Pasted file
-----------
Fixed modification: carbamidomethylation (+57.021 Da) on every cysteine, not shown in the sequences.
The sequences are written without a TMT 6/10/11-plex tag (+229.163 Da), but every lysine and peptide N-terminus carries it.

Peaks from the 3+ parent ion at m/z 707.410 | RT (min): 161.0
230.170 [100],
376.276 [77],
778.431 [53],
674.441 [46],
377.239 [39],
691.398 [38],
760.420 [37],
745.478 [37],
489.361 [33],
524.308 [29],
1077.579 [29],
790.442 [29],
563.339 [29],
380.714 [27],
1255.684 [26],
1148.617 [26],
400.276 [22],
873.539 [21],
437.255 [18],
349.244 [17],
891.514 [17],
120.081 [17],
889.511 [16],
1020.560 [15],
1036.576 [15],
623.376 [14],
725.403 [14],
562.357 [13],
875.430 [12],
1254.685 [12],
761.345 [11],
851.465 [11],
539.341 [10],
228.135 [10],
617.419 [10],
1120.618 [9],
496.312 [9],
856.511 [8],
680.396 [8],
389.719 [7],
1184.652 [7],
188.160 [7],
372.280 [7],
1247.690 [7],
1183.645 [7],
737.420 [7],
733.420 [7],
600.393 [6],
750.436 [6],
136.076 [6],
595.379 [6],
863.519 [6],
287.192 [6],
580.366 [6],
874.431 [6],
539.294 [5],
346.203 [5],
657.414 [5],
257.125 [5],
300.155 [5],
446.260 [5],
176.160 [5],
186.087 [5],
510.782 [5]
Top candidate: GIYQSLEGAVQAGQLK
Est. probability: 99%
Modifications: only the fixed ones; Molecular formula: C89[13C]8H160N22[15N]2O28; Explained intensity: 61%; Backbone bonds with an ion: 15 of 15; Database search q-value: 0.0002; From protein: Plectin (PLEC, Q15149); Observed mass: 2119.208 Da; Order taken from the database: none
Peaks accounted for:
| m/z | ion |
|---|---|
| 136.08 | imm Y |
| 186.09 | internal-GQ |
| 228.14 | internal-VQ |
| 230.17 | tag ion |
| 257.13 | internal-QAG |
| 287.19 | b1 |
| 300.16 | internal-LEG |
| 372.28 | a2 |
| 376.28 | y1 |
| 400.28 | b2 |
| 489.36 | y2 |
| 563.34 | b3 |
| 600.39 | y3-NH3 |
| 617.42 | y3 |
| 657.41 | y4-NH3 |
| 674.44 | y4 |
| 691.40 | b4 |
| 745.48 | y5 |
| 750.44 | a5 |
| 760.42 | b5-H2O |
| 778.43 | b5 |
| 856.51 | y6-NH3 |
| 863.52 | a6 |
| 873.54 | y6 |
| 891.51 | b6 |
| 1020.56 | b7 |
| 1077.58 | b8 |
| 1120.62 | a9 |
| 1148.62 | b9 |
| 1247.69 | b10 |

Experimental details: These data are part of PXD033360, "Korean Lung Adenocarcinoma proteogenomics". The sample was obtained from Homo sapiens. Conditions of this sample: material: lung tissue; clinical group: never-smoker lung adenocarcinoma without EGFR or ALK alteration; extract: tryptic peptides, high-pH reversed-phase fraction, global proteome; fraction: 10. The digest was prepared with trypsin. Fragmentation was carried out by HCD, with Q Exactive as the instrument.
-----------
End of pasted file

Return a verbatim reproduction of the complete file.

Fixed modification: carbamidomethylation (+57.021 Da) on every cysteine, not shown in the sequences.
The sequences are written without a TMT 6/10/11-plex tag (+229.163 Da), but every lysine and peptide N-terminus carries it.

Peaks from the 3+ parent ion at m/z 707.410 | RT (min): 161.0
230.170 [100],
376.276 [77],
778.431 [53],
674.441 [46],
377.239 [39],
691.398 [38],
760.420 [37],
745.478 [37],
489.361 [33],
524.308 [29],
1077.579 [29],
790.442 [29],
563.339 [29],
380.714 [27],
1255.684 [26],
1148.617 [26],
400.276 [22],
873.539 [21],
437.255 [18],
349.244 [17],
891.514 [17],
120.081 [17],
889.511 [16],
1020.560 [15],
1036.576 [15],
623.376 [14],
725.403 [14],
562.357 [13],
875.430 [12],
1254.685 [12],
761.345 [11],
851.465 [11],
539.341 [10],
228.135 [10],
617.419 [10],
1120.618 [9],
496.312 [9],
856.511 [8],
680.396 [8],
389.719 [7],
1184.652 [7],
188.160 [7],
372.280 [7],
1247.690 [7],
1183.645 [7],
737.420 [7],
733.420 [7],
600.393 [6],
750.436 [6],
136.076 [6],
595.379 [6],
863.519 [6],
287.192 [6],
580.366 [6],
874.431 [6],
539.294 [5],
346.203 [5],
657.414 [5],
257.125 [5],
300.155 [5],
446.260 [5],
176.160 [5],
186.087 [5],
510.782 [5]
Top candidate: GIYQSLEGAVQAGQLK
Est. probability: 99%
Modifications: only the fixed ones; Molecular formula: C89[13C]8H160N22[15N]2O28; Explained intensity: 61%; Backbone bonds with an ion: 15 of 15; Database search q-value: 0.0002; From protein: Plectin (PLEC, Q15149); Observed mass: 2119.208 Da; Order taken from the database: none
Peaks accounted for:
| m/z | ion |
|---|---|
| 136.08 | imm Y |
| 186.09 | internal-GQ |
| 228.14 | internal-VQ |
| 230.17 | tag ion |
| 257.13 | internal-QAG |
| 287.19 | b1 |
| 300.16 | internal-LEG |
| 372.28 | a2 |
| 376.28 | y1 |
| 400.28 | b2 |
| 489.36 | y2 |
| 563.34 | b3 |
| 600.39 | y3-NH3 |
| 617.42 | y3 |
| 657.41 | y4-NH3 |
| 674.44 | y4 |
| 691.40 | b4 |
| 745.48 | y5 |
| 750.44 | a5 |
| 760.42 | b5-H2O |
| 778.43 | b5 |
| 856.51 | y6-NH3 |
| 863.52 | a6 |
| 873.54 | y6 |
| 891.51 | b6 |
| 1020.56 | b7 |
| 1077.58 | b8 |
| 1120.62 | a9 |
| 1148.62 | b9 |
| 1247.69 | b10 |

Experimental details: These data are part of PXD033360, "Korean Lung Adenocarcinoma proteogenomics". The sample was obtained from Homo sapiens. Conditions of this sample: material: lung tissue; clinical group: never-smoker lung adenocarcinoma without EGFR or ALK alteration; extract: tryptic peptides, high-pH reversed-phase fraction, global proteome; fraction: 10. The digest was prepared with trypsin. Fragmentation was carried out by HCD, with Q Exactive as the instrument.